A recent paper in Cancer Cell reveals the power of integrated genomic datasets for understanding cancer origins and treatment. Members of the TCGA Research Network identified and characterized four glioblastoma subtypes using gene expression, somatic mutation, and copy number data.
Genetic Characteristics of GBM Subtypes
Each subtype was classified by gene expression clustering, and showed specific patterns of genetic alterations, particularly for four genes: platelet-derived growth factor receptor alpha (PDGFRA), isocitrate dehydrogenase 1 (IDH1), epidermal growfth factor receptor (EGFR), and neurofibromin 1 (NF1). Moreover, when analyzed with gene expression patterns of normal brain cells, the four GBM subtypes associate with different cell lineages.
|Classical||NES; Notch (NOTCH3, JAG1), and Sonic hedgehog (SMO, GAS1) pathways||Astrocytic||EGFR, CDKN2A|
|Mesenchymal||Mesenchymal markers (CHI3L1, MET)||Astroglial||NF1 and PTEN|
|Proneural||Oligodendrocytic development genes (PDGFRA, NKX2-2, OLIG2)||Oligodendro- cytic||TP53, PDGFRA or PIK3CA/PIK3R1, IDH1|
|Neural||Neural markers (NEFL, GABRA1, SYT1, SLC12A5)||Neuron, Astro & Oligo||–|
Clinical Features of GBM Subtypes
Overlaying the GBM subtypes with available clinical data revealed some interesting patterns as well. The Proneural subtype had younger patients and thus most of the secondary GBMs; the effect of this was that hypermutators were over-represented in Proneural. Perhaps the most important observation was that subtypes differed in their response to aggressive therapy: it worked well in Classical and Mesenchymal, and showed efficacy in Neural, but did not alter the survival of patients with Proneural GBM.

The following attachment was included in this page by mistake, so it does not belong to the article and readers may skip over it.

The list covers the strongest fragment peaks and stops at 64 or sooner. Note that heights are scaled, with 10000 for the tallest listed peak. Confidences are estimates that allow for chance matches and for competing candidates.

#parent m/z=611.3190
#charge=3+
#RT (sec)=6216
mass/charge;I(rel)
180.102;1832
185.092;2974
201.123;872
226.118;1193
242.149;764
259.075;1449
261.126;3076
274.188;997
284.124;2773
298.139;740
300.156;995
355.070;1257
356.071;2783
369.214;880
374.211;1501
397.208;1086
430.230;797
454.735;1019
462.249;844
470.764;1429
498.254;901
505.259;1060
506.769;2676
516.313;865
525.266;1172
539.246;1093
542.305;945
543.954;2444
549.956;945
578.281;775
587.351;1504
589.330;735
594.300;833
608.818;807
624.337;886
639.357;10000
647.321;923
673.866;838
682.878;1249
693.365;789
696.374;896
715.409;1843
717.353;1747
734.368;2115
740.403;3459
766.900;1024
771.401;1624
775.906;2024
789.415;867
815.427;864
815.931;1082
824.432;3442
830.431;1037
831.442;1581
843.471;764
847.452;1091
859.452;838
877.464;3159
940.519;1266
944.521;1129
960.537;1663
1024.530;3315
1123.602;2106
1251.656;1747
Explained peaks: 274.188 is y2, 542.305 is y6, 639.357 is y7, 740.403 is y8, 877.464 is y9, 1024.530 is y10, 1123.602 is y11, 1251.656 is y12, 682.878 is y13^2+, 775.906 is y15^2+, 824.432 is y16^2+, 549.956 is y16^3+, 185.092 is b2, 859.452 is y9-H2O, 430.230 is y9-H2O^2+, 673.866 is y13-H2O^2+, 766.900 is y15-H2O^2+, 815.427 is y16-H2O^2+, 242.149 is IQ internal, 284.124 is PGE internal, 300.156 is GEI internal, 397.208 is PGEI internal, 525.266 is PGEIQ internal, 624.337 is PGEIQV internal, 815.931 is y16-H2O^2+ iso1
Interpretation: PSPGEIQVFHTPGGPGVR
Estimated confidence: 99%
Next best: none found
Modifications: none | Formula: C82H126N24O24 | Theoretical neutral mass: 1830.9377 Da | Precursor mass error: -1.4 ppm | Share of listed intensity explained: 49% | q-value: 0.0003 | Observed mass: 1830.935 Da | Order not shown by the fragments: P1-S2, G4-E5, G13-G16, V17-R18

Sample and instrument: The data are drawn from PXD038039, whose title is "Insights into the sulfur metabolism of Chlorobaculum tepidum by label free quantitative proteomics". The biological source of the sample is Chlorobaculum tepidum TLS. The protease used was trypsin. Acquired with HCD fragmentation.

|Clinical Feature||GBM Association|
|Age of patient||Proneural: Younger patients overrepresented|
|Hypermutator phenotype||Proneural: Among secondary GBMs|
|Response to aggressive therapy||Classical: Significantly reduced mortality
Mesenchymal: Significantly reduced mortality
Neural: Efficacy suggested
Proneural: Did not alter survival
These findings have important implications for GBM diagnosis and treatment, and also demonstrate the power of the Cancer Genome Atlas: integrating gene expression, mutation, copy number, and clinical data for some of the world’s deadliest cancers.
Verhaak, R., Hoadley, K., Purdom, E., Wang, V., Qi, Y., Wilkerson, M., Miller, C., Ding, L., Golub, T., Mesirov, J., and The Cancer Genome Atlas Research Network (2010). Integrated Genomic Analysis Identifies Clinically Relevant Subtypes of Glioblastoma Characterized by Abnormalities in PDGFRA, IDH1, EGFR, and NF1 Cancer Cell, 17 (1), 98-110 DOI: 10.1016/j.ccr.2009.12.020